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Adam Schefter of ESPN says running Bruce Allen's complete story was a step too far

Adam Schefter of ESPN says running Bruce Allen's complete story was a step too far

ESPNs Adam Schefter issued a statement on Wednesday in which he expressed regret for providing an NFL executive with omissions in the full story.

Schefters 2011 e-mail to former Washington team president Bruce Allen, revealed in a June court filing, was critical of Schefer for committing what some regarded as sexist conduct.

Schefter said he chose to publish his story, co-written with ESPNs Chris Mortensen, past Allen because it involved the complicated subject of a new NFL collective bargaining agreement that was nearing completion.

Schefter said in a statement that was published on ESPN PR's Twitter account, which has 8.5 million followers less than his personal account. "It was... obscene and, looking back, I shouldn't have done it," he added.

The 54-year-old reporter, who has been with ESPN since 2009, is arguably the most influential newscaster on the NFL. He stated in his statement that "it's a common practice to run information past sources."

Jon Gruden's career is over. When will Dan Snyder and the NFL, for that matter get what they deserve?

Schefter, on the other hand, criticized Allen for going past checking on a certain fact or stating rumor. Showing a source an entire story and asking for feedback on anything that should be added, changed, tweaked, as Schefter did in the e-mail to Allen, is not considered acceptable by news operations.

What many found particularly striking was Schefters use of Allen as Mr. Editor. That suggested a league executive could exercise control over if it wanted to publish he/she summarized stalemate between two parties with opposing interests.

Schefter stated in his statement that the criticism being offered is legitimate. With that said, I want to make it clear: I never, ever would I, give editorial control or give anyone final say on a story.

Allen, who was fired by Washington Football Team owner Daniel Snyder in December 2019, could not be reached for comment.

Schefters e-mail to Allen appeared in a court filing related to ninja lawsuit by Snyder, in which he claimed that an India-based website defamed him by linking him without evidence to sexual predator Jeffrey Epstein. Snyders legal maneuvering became a target when the WFT owner attempted to persuade his longtime right-hand man to disclose communications that might indicate Allen was able to provide journalists with information.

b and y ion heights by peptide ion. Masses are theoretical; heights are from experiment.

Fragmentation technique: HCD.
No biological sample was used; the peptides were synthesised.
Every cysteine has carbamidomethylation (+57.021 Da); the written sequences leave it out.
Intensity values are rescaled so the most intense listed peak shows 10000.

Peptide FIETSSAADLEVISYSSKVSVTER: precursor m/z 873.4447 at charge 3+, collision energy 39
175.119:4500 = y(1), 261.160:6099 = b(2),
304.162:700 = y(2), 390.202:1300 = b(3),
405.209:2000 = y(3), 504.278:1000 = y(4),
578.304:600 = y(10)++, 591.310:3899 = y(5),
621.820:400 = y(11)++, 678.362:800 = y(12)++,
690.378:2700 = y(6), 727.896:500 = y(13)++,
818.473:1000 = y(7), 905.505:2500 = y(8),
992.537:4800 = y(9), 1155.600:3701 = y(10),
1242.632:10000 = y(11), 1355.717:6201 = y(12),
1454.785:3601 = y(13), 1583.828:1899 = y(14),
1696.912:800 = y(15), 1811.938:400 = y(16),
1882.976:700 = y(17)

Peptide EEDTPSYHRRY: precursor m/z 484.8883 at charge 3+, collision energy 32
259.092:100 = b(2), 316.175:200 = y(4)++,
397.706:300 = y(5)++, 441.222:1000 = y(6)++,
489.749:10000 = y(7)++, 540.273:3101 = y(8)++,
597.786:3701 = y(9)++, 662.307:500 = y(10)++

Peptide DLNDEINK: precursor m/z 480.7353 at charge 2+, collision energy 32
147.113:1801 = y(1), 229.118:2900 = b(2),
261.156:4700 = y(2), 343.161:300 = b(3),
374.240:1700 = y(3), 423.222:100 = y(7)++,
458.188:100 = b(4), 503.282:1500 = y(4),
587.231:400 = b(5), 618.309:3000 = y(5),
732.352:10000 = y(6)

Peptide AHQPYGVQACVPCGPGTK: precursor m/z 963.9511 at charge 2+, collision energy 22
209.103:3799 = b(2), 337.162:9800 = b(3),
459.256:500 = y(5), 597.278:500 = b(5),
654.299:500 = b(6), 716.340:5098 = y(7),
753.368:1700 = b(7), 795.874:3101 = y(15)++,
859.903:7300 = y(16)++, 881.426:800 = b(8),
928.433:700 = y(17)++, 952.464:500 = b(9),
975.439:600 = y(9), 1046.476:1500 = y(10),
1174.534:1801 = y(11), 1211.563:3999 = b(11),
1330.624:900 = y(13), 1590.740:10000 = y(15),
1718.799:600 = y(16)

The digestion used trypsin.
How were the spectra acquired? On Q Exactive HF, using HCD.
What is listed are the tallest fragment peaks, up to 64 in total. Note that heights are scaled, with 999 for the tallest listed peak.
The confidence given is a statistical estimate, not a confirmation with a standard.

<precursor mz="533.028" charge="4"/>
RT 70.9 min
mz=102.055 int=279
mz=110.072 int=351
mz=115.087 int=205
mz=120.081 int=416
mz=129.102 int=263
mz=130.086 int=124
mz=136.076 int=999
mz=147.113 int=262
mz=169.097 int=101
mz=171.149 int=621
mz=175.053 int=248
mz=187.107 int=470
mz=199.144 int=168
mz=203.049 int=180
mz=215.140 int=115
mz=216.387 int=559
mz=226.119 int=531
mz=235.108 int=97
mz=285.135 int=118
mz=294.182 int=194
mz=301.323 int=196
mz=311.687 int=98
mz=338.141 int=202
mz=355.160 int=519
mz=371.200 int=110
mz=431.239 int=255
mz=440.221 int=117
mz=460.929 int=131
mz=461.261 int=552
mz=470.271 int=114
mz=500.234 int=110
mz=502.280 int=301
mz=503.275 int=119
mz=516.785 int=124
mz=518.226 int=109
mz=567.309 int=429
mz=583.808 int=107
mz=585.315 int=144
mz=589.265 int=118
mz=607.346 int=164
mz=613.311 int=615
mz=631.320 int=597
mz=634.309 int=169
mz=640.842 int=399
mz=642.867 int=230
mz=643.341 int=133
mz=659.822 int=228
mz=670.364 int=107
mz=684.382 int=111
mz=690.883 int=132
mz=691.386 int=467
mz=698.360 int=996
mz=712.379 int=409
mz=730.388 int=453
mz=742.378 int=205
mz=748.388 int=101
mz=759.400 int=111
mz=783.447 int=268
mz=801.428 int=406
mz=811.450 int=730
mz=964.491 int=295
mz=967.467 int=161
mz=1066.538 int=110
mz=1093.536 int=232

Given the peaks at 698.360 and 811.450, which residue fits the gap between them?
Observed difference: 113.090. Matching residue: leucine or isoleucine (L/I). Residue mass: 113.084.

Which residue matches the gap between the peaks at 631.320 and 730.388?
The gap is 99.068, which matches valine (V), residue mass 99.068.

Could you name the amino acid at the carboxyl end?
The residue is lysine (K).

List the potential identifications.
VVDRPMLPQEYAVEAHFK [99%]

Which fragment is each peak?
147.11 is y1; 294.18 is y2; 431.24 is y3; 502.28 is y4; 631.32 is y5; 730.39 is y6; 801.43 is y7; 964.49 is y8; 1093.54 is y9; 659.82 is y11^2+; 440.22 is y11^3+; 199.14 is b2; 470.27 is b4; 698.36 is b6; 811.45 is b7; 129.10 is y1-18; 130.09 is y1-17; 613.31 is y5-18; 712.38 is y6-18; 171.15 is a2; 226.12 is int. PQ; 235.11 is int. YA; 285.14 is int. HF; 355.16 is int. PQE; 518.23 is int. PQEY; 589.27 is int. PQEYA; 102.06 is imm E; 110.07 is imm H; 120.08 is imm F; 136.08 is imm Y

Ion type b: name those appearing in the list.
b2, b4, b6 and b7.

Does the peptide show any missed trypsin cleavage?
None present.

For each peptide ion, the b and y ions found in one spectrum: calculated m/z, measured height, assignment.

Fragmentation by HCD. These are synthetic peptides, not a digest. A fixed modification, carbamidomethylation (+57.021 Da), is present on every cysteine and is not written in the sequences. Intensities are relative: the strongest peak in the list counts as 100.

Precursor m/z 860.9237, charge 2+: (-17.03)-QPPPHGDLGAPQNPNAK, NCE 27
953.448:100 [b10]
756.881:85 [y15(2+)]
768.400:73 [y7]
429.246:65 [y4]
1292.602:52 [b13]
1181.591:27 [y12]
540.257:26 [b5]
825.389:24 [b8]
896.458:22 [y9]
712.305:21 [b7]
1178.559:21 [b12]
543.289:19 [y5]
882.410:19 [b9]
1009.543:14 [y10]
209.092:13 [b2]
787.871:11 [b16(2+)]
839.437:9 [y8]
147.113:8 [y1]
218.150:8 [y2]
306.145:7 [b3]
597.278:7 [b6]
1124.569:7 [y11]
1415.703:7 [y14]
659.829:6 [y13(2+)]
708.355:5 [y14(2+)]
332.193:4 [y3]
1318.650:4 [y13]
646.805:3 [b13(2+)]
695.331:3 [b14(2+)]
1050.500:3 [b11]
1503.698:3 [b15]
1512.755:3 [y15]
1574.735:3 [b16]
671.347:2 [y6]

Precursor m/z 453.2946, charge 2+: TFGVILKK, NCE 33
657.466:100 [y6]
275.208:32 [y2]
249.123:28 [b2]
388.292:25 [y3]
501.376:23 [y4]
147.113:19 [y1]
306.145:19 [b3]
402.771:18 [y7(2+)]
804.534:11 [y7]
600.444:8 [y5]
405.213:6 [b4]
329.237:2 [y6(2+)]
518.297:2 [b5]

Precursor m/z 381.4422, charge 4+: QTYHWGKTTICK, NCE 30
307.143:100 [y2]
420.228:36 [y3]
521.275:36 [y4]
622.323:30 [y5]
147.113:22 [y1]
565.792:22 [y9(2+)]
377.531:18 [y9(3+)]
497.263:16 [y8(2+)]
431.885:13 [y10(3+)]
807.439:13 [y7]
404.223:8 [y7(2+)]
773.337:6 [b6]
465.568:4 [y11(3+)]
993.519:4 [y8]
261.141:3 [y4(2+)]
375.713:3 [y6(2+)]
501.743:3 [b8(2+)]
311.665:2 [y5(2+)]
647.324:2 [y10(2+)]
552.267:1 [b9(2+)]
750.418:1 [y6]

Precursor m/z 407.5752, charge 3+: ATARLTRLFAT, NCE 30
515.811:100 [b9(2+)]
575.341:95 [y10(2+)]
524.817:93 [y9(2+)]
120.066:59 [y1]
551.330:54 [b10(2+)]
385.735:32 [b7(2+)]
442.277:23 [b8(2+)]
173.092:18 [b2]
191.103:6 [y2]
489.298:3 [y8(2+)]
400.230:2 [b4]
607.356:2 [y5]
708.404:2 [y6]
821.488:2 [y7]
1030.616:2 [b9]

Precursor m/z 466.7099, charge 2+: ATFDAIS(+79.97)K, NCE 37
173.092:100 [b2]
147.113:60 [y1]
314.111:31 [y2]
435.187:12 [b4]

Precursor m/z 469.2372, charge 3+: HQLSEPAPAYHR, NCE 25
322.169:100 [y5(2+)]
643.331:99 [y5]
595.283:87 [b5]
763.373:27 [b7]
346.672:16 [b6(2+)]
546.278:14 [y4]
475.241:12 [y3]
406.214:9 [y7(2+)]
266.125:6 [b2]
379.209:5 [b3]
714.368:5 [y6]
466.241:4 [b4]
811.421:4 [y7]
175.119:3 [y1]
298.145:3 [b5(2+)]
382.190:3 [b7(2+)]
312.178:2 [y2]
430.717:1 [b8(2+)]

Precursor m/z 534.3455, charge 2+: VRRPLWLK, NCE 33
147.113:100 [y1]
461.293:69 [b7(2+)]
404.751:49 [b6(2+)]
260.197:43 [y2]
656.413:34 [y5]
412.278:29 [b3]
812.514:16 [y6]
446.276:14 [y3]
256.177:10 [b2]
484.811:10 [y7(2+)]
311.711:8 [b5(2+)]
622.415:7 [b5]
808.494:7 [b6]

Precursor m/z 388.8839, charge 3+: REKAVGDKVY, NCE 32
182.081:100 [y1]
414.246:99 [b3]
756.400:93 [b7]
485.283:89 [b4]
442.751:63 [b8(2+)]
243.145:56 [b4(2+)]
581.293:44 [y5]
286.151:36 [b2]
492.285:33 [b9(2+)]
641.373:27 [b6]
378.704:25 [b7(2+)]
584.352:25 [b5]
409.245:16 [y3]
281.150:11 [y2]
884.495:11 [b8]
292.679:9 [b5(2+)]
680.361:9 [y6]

Snyders legal team stated in a June court filing that Allen has 'a long history of using the public media to advance his own agenda against anyone adverse to him', which is exactly what is at issue in the Indian Action for which Petitioner seeks discovery.

E-mails to and from Allen involving other media members, including reporters for The Washington Post checking on specific pieces of information or arranging interviews, were also included in the court filing.

Allen received an e-mail from Jon Gruden, with whom he had worked with the Tampa Bay Buccaneers and who at the time was an ESPN Monday Night Football analyst while the 2011 CBA negotiations were advancing. Gruden used racist language while belittling NFL Players Association executive director DeMaurice Smith in the e-mail. Gruden, who left ESPN in 2018 to become the Las Vegas Raiders' head coach, apologized last week, but stated he had never had a blade of racism in him.

After more e-mails to Allen and others sent over a number of years emerged, Gruden resigned from the Raiders on Monday. Gruden addressed homophobia and misogyny in their speeches, including while ridiculizing NFL commissioner Roger Goodell.

Gruden said Monday that he loves the Raiders and does not want to be a distraction. Thank you to all the players, coaches, staff, and fans of Raider Nation. Im sorry, I didnt intend to hurt anyone.

The release of some of Gruden's e-mails is linked to an investigation into claims that Washington created a work environment that included sexual harassment. The NFL said Tuesday that it does not intend to make public any more material from its investigation, which was initiated by Snyder and concluded in July with the owner receiving a $10 million fine. Snyder also ceded day-to-day management of the team to his wife, Tanya Snyder.

ESPN stood by Schefter, saying, While we dont disclose all the details of the reporters process for a story from ten years ago during the NFL lockout, we believe that nothing is more important to Adam and ESPN than presenting fans the most accurate, fair, and complete story possible.

Jemele Hill, a former ESPN personality and SportsCenter host, said earlier Wednesday that she was disappointed in Schefters decision to seek Allen input on 'a completed story.

Ive been a journalist for over 20 years. Hill, who is now with The Atlantic, wrote on Twitter that she hasnt let a source proofread, preview, or edit any piece. Most journalists I know haven't done this before. That is a massive journalistic NO-NO. That is not how it is done for young journalists. Ever.

Schefter made a statement to ESPN PR hours before his official statement was released, defending his interaction with Allen on Philadelphia's 97.5 The Fanatic radio station.

Ive learned for a long time in this industry not to discuss sources, or the process, nor how stories are told. But Id simply say that its a common practice to run data past sources, Schefter said. "And in this particular case, during a labor-intensive lockout that was involving complexities that were new to understand, I took the extra-rare step of passing information through one of the people I was talking to.

You know, it was a huge story for fans, dozens of others, and thats the situation, said Sherwood.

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